Car Dealers Opting Out of the Electric Revolution, by the Numbers
17% of the country’s Cadillac dealers accepted a buyout from GM rather than invest in electric car infrastructure
150: That’s how many Cadillac dealers have opted to no longer sell the brand rather than invest in electric car infrastructure.
This was the ultimatum from GM to the dealers: Install $200,000 worth of electric car charging infrastructure, heavier lift equipment to accommodate weightier electric vehicles, and specialist tools, or accept a buyout and give up the Cadillac brand. The buyouts were attractive—$300,000 to $1 million, the Wall Street Journal reported—and about 17% of the country’s Cadillac dealers accepted the exit offer.
This isn’t surprising: Since the start of the new EV age a decade ago, dealers have been asking, “What’s in it for me?” They generally haven’t been hopeful that they’ll be able to sell many EVs — or that they would earn very much commission by doing so. With their lack of conviction, dealers adopting this credo have arguably contributed to making the decade’s anemic non-Tesla EV sales a fait accompli.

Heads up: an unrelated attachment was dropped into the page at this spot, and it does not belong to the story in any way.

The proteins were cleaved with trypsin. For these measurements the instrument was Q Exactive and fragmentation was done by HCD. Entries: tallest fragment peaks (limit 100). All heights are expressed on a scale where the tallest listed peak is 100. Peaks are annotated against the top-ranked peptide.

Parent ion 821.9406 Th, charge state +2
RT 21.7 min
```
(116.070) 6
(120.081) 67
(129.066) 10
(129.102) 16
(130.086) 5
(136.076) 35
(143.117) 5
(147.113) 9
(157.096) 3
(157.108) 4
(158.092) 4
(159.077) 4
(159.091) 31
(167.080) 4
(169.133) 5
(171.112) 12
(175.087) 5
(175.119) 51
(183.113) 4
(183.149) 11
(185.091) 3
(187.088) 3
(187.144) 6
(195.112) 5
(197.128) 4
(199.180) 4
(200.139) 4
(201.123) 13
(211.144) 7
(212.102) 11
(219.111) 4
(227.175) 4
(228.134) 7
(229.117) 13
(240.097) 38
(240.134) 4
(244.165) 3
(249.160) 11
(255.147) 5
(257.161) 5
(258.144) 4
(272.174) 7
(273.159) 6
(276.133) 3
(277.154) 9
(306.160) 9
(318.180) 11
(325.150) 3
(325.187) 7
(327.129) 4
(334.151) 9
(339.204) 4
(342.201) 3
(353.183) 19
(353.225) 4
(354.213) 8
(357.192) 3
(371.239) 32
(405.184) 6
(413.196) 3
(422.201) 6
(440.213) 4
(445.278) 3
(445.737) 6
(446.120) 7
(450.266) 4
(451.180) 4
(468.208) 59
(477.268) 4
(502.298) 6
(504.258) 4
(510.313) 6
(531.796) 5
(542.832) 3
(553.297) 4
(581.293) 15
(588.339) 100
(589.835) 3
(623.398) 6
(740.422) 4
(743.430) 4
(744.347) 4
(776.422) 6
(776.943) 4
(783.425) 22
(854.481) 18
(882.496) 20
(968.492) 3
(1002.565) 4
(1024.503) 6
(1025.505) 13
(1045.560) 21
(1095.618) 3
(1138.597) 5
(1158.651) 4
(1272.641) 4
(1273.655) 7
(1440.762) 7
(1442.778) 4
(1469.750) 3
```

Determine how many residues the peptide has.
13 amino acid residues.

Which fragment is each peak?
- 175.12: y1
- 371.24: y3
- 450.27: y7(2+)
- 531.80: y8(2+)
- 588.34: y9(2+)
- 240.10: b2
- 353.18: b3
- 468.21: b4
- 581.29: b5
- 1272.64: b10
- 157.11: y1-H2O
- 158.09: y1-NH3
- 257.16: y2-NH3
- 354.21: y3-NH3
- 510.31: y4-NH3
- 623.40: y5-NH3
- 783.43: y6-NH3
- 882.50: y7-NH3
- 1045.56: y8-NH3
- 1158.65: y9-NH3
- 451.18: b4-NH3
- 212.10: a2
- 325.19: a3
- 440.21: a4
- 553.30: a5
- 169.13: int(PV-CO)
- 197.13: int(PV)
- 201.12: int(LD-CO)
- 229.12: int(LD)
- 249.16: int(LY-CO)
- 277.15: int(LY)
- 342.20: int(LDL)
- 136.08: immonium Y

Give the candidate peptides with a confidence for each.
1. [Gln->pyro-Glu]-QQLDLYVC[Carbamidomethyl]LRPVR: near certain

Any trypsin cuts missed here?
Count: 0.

But the opt-out also gets to the heart of the EV revolution. We have a loud supply-side signal: Across the globe, automakers are piling in with plans to deploy dozens of EV models onto the market. What we don’t have yet is a demand signal; no one knows whether large numbers of motorists will buy the EVs, or whether they will instead stick with the combustion technology they know. The Cadillac dealers that opted out appear to be betting on the latter — that while there may be an EV revolution, the spoils seem likely to accrue mainly to Tesla. GM and the other major legacy auto companies are gambling that the former is true: that all stand to gain. It’s a cards-up poker game, the conclusion to which will come in the next five or so years.
Gives a whole new meaning to “Cadillac tax.”